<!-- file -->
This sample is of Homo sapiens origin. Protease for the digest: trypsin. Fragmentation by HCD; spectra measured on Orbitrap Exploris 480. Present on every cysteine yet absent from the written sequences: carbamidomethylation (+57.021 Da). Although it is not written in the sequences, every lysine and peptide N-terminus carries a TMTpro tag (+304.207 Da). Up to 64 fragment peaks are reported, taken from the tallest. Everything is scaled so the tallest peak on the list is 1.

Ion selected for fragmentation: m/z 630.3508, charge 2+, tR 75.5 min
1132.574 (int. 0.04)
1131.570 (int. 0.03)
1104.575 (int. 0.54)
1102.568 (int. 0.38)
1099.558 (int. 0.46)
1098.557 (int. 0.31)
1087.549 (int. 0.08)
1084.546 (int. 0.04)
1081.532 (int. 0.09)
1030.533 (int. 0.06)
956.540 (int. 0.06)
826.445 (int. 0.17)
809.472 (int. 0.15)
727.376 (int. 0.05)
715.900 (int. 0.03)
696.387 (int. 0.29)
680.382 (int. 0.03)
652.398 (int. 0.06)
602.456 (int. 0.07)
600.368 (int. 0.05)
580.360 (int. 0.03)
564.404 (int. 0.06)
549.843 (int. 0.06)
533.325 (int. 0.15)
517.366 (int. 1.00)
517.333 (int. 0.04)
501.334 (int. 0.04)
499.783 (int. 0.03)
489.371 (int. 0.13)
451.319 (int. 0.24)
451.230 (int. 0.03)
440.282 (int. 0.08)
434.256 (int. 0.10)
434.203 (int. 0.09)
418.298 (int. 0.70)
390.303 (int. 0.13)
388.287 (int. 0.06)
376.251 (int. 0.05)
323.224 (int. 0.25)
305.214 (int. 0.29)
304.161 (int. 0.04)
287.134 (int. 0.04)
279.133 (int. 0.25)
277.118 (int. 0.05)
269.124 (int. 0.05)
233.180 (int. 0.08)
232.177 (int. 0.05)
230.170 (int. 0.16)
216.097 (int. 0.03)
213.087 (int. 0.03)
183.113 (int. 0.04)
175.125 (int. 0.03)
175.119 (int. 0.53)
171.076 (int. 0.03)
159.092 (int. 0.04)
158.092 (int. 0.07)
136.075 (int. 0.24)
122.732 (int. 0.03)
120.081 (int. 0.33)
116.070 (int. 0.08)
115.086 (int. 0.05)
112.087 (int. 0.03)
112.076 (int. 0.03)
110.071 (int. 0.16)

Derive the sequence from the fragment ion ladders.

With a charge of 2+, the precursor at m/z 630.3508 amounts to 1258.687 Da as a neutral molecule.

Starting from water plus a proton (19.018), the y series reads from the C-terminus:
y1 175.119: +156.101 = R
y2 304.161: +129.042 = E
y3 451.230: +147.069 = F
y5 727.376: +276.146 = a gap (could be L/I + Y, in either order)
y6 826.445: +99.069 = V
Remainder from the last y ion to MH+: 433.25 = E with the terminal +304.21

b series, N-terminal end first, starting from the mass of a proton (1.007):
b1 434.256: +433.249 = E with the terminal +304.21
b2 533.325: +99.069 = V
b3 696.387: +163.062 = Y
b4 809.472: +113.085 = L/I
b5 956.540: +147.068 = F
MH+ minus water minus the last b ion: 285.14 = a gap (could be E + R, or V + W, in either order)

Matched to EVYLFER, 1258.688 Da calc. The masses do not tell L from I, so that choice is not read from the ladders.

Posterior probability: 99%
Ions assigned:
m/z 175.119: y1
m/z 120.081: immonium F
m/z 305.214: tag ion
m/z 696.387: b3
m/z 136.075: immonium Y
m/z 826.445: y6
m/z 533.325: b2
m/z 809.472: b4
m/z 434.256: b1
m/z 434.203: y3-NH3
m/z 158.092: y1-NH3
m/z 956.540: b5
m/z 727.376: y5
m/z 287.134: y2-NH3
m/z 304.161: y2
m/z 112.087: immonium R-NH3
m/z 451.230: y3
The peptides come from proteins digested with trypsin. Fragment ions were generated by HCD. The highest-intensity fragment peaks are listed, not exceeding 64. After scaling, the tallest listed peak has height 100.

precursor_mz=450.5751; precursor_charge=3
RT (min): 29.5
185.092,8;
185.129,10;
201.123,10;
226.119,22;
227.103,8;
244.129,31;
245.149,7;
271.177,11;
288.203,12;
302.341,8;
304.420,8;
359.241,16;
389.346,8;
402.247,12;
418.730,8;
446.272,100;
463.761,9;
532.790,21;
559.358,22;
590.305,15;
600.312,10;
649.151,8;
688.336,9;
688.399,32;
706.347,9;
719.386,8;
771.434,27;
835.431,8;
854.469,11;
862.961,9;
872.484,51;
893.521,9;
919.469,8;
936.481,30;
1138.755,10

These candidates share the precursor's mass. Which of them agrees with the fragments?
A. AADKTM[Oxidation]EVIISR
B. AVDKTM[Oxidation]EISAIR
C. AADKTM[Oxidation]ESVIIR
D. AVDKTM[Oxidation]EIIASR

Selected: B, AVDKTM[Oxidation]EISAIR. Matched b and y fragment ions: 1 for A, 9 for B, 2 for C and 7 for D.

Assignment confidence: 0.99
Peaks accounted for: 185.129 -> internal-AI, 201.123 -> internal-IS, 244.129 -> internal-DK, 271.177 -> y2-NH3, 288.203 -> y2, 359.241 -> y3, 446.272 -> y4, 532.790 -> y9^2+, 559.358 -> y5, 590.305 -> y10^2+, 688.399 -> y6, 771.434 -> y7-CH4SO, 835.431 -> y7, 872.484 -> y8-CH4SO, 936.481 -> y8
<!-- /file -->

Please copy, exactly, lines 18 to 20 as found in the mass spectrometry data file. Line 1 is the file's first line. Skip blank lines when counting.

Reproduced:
696.387 (int. 0.29)
680.382 (int. 0.03)
652.398 (int. 0.06)